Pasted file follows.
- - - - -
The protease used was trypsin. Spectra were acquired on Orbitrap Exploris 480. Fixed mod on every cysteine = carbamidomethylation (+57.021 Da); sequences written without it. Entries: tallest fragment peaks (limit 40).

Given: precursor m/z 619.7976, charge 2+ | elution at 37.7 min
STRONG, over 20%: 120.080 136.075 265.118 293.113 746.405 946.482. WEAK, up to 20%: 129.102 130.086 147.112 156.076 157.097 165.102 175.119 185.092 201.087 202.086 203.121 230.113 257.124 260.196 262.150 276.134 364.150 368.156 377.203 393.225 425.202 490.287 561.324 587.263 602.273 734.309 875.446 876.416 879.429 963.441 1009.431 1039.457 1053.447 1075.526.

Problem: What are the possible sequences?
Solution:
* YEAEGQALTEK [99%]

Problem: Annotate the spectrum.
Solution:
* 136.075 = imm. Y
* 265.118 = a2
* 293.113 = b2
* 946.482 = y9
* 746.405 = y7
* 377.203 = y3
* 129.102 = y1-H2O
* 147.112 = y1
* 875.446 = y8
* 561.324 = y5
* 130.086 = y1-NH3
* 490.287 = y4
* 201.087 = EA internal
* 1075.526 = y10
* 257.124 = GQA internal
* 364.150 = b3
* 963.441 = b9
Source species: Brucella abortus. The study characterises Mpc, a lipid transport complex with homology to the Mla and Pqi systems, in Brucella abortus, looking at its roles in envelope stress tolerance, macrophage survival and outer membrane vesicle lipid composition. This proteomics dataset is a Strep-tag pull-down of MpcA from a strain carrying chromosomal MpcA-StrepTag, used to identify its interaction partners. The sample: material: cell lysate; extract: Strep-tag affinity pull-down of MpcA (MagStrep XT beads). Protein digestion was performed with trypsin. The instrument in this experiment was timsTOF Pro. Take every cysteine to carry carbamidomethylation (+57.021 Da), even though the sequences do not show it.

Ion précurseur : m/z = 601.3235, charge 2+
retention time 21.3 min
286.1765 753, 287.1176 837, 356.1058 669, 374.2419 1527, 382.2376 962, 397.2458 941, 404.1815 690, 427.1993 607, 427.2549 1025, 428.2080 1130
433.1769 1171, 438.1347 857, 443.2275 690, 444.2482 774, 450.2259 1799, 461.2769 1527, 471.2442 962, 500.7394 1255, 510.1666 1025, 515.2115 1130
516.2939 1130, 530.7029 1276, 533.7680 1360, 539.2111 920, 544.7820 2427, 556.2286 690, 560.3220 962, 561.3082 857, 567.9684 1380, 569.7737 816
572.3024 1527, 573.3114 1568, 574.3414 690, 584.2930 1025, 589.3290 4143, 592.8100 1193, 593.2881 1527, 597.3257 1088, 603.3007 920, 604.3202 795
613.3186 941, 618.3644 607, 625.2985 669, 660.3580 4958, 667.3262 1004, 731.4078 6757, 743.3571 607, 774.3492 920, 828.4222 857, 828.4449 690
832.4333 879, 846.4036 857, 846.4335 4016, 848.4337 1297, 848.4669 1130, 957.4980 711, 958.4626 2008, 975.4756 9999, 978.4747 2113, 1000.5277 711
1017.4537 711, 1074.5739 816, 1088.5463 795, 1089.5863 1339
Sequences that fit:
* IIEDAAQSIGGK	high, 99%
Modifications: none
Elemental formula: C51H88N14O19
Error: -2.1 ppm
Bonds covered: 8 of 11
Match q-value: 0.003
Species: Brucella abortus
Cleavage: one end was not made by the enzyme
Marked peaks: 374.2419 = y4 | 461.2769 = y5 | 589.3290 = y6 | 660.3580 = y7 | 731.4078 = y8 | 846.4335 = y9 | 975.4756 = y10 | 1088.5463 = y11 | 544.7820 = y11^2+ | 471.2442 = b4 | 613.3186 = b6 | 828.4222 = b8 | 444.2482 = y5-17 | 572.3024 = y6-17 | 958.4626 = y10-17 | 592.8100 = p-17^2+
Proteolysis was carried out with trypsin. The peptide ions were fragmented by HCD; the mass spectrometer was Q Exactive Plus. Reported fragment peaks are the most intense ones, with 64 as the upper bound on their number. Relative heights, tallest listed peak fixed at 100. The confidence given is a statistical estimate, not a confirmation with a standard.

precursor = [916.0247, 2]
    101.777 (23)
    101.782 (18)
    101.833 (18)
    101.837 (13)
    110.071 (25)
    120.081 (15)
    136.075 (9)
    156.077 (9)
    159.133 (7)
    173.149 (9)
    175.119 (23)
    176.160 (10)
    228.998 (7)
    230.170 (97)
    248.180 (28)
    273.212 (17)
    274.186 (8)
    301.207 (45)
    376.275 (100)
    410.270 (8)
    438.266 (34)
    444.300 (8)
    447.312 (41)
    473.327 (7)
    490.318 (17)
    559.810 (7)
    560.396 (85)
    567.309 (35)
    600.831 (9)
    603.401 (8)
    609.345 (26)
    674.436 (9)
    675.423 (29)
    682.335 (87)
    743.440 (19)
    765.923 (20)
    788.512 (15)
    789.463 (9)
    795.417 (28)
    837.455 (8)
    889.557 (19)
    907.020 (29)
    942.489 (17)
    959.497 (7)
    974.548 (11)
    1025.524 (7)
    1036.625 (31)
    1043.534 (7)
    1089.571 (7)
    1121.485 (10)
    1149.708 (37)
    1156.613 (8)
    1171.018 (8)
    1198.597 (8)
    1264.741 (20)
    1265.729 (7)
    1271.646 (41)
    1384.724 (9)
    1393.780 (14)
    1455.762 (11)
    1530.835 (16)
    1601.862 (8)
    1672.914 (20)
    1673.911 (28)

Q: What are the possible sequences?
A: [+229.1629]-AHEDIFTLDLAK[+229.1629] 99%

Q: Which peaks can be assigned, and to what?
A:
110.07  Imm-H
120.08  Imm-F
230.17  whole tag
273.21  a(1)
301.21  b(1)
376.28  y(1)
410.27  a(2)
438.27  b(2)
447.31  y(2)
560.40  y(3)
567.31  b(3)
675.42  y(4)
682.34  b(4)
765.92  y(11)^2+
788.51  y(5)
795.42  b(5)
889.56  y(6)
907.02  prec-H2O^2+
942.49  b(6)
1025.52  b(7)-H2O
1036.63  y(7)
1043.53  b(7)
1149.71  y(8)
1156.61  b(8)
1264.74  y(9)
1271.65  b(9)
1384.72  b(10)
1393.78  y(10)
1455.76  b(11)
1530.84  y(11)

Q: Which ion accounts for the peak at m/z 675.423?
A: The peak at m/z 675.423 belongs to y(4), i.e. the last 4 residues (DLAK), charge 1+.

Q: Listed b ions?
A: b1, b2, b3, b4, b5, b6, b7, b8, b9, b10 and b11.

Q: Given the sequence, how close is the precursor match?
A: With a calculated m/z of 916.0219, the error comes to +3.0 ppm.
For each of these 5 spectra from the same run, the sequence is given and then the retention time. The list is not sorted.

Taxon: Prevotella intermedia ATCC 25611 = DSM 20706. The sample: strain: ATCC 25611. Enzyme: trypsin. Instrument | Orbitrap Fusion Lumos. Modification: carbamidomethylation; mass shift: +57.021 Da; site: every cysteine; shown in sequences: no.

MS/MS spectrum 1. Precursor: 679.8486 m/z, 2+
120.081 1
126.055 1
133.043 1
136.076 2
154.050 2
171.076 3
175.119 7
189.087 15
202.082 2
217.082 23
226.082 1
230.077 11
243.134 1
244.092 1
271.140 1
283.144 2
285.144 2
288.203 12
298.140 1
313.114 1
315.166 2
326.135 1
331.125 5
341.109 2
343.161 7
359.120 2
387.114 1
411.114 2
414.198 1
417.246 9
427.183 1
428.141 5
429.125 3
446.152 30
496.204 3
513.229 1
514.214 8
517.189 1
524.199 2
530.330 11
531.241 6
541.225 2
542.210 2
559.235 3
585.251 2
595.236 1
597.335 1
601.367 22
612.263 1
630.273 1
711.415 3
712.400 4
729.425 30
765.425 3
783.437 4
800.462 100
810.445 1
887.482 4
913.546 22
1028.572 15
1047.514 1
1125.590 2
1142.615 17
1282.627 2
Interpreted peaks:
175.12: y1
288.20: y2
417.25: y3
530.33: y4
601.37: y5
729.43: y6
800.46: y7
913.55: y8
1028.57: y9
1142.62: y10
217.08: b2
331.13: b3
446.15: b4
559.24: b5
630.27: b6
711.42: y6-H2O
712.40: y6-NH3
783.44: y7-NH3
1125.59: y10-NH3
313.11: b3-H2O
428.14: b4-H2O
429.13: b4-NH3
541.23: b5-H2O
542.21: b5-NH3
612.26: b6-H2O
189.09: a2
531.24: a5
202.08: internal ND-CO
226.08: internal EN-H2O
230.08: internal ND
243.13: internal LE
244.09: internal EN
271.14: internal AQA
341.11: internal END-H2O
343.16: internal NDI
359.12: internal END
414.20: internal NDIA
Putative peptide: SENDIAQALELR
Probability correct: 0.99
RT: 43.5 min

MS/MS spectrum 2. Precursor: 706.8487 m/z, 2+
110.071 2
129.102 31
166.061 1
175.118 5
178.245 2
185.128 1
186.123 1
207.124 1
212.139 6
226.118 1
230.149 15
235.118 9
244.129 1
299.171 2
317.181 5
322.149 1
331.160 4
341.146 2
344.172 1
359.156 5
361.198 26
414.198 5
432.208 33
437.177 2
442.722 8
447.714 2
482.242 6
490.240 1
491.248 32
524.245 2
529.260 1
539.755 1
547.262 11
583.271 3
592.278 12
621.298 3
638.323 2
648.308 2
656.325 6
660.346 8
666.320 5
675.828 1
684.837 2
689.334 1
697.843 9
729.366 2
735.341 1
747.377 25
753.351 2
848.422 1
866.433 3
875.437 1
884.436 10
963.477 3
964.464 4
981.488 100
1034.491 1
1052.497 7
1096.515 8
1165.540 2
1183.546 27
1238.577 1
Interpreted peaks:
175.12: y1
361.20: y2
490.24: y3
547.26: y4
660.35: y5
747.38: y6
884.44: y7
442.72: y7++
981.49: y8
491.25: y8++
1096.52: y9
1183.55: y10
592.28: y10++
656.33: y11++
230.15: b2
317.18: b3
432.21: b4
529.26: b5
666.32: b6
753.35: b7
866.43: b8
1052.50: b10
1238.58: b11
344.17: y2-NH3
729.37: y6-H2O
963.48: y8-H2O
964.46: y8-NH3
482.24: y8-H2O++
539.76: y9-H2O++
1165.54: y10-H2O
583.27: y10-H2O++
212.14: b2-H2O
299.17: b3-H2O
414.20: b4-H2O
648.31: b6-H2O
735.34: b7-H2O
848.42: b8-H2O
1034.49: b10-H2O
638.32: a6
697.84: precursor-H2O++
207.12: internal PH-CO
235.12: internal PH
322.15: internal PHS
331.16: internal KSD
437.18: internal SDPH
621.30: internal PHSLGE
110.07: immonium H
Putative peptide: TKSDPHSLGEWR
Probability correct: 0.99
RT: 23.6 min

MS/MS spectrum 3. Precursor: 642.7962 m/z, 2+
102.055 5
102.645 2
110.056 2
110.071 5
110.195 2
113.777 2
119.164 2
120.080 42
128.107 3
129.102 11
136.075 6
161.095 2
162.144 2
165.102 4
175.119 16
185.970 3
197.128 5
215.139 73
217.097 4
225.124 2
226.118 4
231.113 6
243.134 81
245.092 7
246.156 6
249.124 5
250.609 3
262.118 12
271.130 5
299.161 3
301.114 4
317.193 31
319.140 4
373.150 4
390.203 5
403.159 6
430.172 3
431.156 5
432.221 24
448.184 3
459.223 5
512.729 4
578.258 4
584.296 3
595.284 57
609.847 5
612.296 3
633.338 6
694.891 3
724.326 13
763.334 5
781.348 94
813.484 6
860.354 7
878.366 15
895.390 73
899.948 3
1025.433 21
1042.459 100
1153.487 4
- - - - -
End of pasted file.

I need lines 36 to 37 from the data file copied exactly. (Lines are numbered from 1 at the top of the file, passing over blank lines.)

Sequences that fit:
* IIEDAAQSIGGK	high, 99%